2020 Olympic Marathon Relocation Demonstrates How Climate Change Is Affecting Sports

The International Olympic Committee's announcement it would relocate marathon and race walking events for the 2020 Olympics over heat concerns was the latest indicator of the impacts of climate change.

The IOC noted that temperatures in Sapporo, the new location for the races, are expected to be around 75 to 77 degrees Fahrenheit in summer 2020, far below temperatures over 86 degrees, which are projected for Tokyo. The organizers had already shifted the start time of the marathons slightly earlier due to concerns about high temperatures.

Climate change, and associated temperature increases, is regularly highlighted as an existential threat that will force a series of alterations in the way people around the world live, cause mass displacement and cost trillions of dollars in economic damages. It will also affect cultural staples like sporting events, as climate shifts can make competition unsafe.

"Within a few decades, under moderate or high emissions scenarios, the number of days with heat index values of 100 degrees or more could double, and the duration of extreme heat waves could also double," Carl Parker, a Hurricane Specialist and Storm Specialist for The Weather Channel, told Newsweek. "Any outdoor activities, and particularly sports that can raise the body's core temperature, will have to be curtailed. Warmer regions could be similar to areas where extreme cold can be found today; there will be periods where you just can't be outside."

The IOC has acknowledged that climate change will affect future competitions and has said that it will consider climate change when selecting the host cities for the Winter and Summer Olympics.

"We are starting to live in the consequences of climate change. Summers are getting hotter, winters are getting shorter. Snow is being found at higher locations," Michelle Lemaitre, head of sustainability for the IOC, said in August.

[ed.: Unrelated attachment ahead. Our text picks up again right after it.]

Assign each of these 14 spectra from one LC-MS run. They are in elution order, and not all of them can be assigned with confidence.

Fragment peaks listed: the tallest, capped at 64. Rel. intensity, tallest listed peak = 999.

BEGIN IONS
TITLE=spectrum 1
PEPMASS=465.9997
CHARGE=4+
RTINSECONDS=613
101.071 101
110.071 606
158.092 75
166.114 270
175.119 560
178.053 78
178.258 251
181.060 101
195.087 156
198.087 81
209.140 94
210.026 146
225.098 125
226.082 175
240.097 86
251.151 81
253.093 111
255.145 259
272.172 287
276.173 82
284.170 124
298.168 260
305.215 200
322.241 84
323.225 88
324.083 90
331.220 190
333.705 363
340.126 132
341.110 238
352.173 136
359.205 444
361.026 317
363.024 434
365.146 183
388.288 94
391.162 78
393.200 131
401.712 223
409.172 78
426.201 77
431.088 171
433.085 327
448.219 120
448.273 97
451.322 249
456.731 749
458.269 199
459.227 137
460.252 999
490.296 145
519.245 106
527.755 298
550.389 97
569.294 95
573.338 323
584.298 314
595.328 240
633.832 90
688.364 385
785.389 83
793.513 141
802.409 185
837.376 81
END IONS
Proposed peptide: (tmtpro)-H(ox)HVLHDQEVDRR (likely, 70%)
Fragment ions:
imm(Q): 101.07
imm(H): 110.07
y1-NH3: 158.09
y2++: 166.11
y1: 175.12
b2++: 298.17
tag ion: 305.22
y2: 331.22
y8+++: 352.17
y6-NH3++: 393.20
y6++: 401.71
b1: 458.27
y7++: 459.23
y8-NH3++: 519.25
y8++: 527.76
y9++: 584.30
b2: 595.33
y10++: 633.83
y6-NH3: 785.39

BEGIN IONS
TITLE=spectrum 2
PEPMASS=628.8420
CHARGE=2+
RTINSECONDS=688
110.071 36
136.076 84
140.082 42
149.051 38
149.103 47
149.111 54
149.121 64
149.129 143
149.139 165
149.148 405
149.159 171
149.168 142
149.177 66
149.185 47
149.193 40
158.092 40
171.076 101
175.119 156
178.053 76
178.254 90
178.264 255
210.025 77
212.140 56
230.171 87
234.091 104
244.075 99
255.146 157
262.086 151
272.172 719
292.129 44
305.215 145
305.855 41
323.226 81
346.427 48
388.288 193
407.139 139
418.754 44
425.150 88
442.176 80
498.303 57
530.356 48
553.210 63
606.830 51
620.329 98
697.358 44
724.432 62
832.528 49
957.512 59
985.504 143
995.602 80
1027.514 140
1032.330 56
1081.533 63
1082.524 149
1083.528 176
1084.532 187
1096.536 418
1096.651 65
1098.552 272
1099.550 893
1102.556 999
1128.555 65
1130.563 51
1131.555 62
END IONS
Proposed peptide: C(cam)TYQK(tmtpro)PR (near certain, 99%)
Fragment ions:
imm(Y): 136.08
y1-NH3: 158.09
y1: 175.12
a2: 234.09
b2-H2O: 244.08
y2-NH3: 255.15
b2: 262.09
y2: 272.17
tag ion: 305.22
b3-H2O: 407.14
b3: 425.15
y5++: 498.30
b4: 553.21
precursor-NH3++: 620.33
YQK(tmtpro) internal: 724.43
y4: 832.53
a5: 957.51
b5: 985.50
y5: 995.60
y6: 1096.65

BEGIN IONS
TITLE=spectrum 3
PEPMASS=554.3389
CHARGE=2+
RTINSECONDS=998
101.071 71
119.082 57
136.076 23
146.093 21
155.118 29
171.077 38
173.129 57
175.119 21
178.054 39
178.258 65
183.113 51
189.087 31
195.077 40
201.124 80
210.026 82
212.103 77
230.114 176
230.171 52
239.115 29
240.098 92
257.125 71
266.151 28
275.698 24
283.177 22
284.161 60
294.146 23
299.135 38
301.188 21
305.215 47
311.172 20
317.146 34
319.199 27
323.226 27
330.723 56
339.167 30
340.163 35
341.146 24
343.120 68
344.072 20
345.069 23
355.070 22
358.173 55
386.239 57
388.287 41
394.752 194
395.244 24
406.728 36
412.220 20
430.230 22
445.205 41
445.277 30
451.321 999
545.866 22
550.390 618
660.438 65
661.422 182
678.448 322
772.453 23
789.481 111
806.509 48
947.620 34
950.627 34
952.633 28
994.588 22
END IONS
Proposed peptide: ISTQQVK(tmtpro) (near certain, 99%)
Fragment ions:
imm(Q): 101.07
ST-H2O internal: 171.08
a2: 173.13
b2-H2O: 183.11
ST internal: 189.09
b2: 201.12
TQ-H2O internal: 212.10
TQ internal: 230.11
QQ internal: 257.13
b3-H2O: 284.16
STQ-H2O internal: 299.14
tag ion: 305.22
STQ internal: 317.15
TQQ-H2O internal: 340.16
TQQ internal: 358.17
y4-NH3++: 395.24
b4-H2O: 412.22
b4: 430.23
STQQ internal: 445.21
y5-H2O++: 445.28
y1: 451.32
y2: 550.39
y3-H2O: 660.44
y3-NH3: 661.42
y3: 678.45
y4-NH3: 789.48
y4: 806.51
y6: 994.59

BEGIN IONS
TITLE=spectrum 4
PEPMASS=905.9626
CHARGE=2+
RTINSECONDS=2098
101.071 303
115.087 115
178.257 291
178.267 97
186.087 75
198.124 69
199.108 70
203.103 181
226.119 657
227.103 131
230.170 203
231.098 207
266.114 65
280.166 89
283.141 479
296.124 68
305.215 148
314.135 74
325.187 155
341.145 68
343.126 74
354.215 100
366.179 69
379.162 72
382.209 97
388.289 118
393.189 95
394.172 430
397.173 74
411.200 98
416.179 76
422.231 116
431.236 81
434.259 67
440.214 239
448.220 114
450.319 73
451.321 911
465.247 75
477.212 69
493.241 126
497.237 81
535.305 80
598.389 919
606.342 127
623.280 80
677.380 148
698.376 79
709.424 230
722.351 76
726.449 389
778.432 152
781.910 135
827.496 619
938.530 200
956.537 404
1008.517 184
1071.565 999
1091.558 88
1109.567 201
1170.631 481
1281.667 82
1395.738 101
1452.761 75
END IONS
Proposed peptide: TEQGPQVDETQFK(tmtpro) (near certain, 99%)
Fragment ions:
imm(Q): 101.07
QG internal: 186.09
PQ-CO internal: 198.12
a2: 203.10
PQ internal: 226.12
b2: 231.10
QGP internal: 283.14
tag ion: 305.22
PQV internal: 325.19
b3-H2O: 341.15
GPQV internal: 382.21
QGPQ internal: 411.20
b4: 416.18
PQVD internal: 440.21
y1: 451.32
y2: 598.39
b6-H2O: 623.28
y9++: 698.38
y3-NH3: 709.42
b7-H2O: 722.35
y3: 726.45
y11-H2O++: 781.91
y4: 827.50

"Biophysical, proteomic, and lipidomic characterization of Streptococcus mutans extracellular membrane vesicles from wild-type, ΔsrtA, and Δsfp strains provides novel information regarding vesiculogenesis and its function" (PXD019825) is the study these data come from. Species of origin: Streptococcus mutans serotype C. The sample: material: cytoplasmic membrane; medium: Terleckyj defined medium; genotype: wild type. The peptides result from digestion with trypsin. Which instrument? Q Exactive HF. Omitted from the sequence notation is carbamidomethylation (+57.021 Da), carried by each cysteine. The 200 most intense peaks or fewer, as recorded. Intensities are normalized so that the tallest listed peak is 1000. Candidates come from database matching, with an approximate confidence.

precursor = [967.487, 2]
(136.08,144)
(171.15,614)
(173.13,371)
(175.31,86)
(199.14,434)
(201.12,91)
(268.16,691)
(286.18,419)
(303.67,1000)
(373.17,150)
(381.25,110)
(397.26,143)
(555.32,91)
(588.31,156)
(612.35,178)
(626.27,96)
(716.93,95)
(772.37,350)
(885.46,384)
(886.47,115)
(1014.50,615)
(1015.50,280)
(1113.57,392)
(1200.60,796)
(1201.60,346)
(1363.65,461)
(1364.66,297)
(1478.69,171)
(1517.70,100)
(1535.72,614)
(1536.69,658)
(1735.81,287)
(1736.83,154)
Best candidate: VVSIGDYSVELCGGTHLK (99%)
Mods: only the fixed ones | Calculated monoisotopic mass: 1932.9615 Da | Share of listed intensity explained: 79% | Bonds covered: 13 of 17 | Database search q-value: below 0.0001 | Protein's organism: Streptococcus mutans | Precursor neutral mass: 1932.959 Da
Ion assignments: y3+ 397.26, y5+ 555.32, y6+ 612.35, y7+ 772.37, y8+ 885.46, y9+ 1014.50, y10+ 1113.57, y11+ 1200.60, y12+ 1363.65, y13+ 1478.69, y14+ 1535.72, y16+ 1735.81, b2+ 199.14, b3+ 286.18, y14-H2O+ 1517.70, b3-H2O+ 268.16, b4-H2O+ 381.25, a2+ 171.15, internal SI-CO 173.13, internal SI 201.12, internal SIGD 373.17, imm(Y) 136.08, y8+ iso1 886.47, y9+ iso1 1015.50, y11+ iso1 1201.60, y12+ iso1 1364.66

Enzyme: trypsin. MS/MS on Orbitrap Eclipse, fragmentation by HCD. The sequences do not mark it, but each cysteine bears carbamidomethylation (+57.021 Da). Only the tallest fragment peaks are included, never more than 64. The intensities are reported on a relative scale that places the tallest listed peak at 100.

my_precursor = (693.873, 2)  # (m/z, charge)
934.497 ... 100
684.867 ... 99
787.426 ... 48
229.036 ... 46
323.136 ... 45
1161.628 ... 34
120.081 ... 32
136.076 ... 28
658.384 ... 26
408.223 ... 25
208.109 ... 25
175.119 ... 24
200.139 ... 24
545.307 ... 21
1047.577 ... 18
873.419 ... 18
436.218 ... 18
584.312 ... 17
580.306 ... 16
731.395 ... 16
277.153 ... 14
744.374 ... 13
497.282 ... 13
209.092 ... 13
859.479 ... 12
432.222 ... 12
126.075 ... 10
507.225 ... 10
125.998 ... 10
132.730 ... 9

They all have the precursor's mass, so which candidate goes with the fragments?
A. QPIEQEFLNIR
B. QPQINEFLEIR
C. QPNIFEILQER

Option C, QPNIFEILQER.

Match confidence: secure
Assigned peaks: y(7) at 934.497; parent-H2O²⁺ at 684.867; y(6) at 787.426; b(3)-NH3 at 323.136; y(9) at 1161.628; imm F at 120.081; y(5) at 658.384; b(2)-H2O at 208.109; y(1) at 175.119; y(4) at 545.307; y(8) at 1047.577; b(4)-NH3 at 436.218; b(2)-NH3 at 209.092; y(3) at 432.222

The decision to relocate the events comes just weeks after the marathon at the World Athletics Championships in Doha, Qatar, where nearly half of the women competing in the race dropped out of the marathon amid scorching heat and humidity. One was hospitalized.

Former marathon world-record holder Haile Gebrselassie told the Associated Press that "it was a mistake to conduct the championship in such hot weather in Doha, especially the marathon race. As someone who has been in the sport for many years, I've found it unacceptable."

Heat waves have recently impacted other sporting events, such as the New York City triathlon, which was cancelled this year. A fan at the 2018 U.S. Open in New York collapsed amid blistering heat.

Winter sports will also be affected by climate change; in 2015, the Iditarod changed course for just the second time in history because of warm weather. Research published by the University of Waterloo and the Management Center Inssbruck in 2014 found that only half of the cities that previously hosted the Winter Olympics could reliably host the games by the middle of the 21st century.

Lelisa Desisa of Ethiopia reacts after crossing the finish line during the Men's Marathon during day nine of 17th IAAF World Athletics Championships on October 5 in Doha, Qatar. Maja Hitij/Getty Images